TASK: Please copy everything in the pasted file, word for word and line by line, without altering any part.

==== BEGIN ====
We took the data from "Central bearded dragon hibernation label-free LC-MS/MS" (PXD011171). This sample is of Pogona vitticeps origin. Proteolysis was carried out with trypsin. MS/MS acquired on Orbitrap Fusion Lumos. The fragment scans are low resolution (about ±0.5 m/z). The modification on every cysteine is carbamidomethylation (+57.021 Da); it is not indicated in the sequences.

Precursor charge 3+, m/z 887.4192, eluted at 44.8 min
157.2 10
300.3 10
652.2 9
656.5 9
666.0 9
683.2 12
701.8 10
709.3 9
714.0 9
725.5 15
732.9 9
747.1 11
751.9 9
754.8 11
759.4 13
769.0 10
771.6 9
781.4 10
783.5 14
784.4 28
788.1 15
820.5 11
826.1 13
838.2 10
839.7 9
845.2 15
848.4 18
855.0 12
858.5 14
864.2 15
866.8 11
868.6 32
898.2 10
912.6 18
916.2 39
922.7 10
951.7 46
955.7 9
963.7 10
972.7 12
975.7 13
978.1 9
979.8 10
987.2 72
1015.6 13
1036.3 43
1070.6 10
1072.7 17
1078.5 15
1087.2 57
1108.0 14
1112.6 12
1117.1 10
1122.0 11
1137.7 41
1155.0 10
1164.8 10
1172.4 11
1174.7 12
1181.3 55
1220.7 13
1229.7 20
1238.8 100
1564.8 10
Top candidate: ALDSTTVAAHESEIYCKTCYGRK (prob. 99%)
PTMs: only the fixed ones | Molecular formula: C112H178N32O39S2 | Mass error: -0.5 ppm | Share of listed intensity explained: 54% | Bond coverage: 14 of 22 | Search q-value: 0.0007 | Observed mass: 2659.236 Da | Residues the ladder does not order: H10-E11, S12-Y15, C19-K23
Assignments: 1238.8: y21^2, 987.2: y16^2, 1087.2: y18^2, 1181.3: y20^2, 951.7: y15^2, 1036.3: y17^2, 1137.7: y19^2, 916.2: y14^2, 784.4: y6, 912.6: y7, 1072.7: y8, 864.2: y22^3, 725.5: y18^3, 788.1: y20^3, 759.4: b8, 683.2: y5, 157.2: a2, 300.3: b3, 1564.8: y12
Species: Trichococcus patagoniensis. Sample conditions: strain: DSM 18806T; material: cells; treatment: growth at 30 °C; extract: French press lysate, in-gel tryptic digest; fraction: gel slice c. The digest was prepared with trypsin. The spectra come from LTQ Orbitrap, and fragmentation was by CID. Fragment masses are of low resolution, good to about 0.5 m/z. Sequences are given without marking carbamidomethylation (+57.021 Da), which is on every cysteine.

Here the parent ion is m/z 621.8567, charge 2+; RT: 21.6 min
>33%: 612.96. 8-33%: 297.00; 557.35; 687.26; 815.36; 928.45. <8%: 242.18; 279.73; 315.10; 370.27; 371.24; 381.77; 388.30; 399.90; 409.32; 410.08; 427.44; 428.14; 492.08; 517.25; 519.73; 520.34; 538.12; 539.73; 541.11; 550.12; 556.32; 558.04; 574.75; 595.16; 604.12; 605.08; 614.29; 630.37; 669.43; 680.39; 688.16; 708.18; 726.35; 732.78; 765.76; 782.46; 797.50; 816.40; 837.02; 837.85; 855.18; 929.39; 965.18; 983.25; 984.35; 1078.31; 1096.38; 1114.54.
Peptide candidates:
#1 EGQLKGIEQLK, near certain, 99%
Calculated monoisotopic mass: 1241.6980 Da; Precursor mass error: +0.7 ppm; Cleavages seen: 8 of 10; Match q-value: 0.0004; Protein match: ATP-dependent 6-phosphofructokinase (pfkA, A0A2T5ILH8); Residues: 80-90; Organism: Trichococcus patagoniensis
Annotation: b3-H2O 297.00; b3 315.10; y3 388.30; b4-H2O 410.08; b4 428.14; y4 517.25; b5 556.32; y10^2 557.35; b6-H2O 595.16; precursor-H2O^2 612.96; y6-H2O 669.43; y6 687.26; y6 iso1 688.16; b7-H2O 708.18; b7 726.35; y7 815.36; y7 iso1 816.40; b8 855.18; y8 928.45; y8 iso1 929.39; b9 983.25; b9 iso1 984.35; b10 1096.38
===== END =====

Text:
We took the data from "Central bearded dragon hibernation label-free LC-MS/MS" (PXD011171). This sample is of Pogona vitticeps origin. Proteolysis was carried out with trypsin. MS/MS acquired on Orbitrap Fusion Lumos. The fragment scans are low resolution (about ±0.5 m/z). The modification on every cysteine is carbamidomethylation (+57.021 Da); it is not indicated in the sequences.

Precursor charge 3+, m/z 887.4192, eluted at 44.8 min
157.2 10
300.3 10
652.2 9
656.5 9
666.0 9
683.2 12
701.8 10
709.3 9
714.0 9
725.5 15
732.9 9
747.1 11
751.9 9
754.8 11
759.4 13
769.0 10
771.6 9
781.4 10
783.5 14
784.4 28
788.1 15
820.5 11
826.1 13
838.2 10
839.7 9
845.2 15
848.4 18
855.0 12
858.5 14
864.2 15
866.8 11
868.6 32
898.2 10
912.6 18
916.2 39
922.7 10
951.7 46
955.7 9
963.7 10
972.7 12
975.7 13
978.1 9
979.8 10
987.2 72
1015.6 13
1036.3 43
1070.6 10
1072.7 17
1078.5 15
1087.2 57
1108.0 14
1112.6 12
1117.1 10
1122.0 11
1137.7 41
1155.0 10
1164.8 10
1172.4 11
1174.7 12
1181.3 55
1220.7 13
1229.7 20
1238.8 100
1564.8 10
Top candidate: ALDSTTVAAHESEIYCKTCYGRK (prob. 99%)
PTMs: only the fixed ones | Molecular formula: C112H178N32O39S2 | Mass error: -0.5 ppm | Share of listed intensity explained: 54% | Bond coverage: 14 of 22 | Search q-value: 0.0007 | Observed mass: 2659.236 Da | Residues the ladder does not order: H10-E11, S12-Y15, C19-K23
Assignments: 1238.8: y21^2, 987.2: y16^2, 1087.2: y18^2, 1181.3: y20^2, 951.7: y15^2, 1036.3: y17^2, 1137.7: y19^2, 916.2: y14^2, 784.4: y6, 912.6: y7, 1072.7: y8, 864.2: y22^3, 725.5: y18^3, 788.1: y20^3, 759.4: b8, 683.2: y5, 157.2: a2, 300.3: b3, 1564.8: y12
Species: Trichococcus patagoniensis. Sample conditions: strain: DSM 18806T; material: cells; treatment: growth at 30 °C; extract: French press lysate, in-gel tryptic digest; fraction: gel slice c. The digest was prepared with trypsin. The spectra come from LTQ Orbitrap, and fragmentation was by CID. Fragment masses are of low resolution, good to about 0.5 m/z. Sequences are given without marking carbamidomethylation (+57.021 Da), which is on every cysteine.

Here the parent ion is m/z 621.8567, charge 2+; RT: 21.6 min
>33%: 612.96. 8-33%: 297.00; 557.35; 687.26; 815.36; 928.45. <8%: 242.18; 279.73; 315.10; 370.27; 371.24; 381.77; 388.30; 399.90; 409.32; 410.08; 427.44; 428.14; 492.08; 517.25; 519.73; 520.34; 538.12; 539.73; 541.11; 550.12; 556.32; 558.04; 574.75; 595.16; 604.12; 605.08; 614.29; 630.37; 669.43; 680.39; 688.16; 708.18; 726.35; 732.78; 765.76; 782.46; 797.50; 816.40; 837.02; 837.85; 855.18; 929.39; 965.18; 983.25; 984.35; 1078.31; 1096.38; 1114.54.
Peptide candidates:
#1 EGQLKGIEQLK, near certain, 99%
Calculated monoisotopic mass: 1241.6980 Da; Precursor mass error: +0.7 ppm; Cleavages seen: 8 of 10; Match q-value: 0.0004; Protein match: ATP-dependent 6-phosphofructokinase (pfkA, A0A2T5ILH8); Residues: 80-90; Organism: Trichococcus patagoniensis
Annotation: b3-H2O 297.00; b3 315.10; y3 388.30; b4-H2O 410.08; b4 428.14; y4 517.25; b5 556.32; y10^2 557.35; b6-H2O 595.16; precursor-H2O^2 612.96; y6-H2O 669.43; y6 687.26; y6 iso1 688.16; b7-H2O 708.18; b7 726.35; y7 815.36; y7 iso1 816.40; b8 855.18; y8 928.45; y8 iso1 929.39; b9 983.25; b9 iso1 984.35; b10 1096.38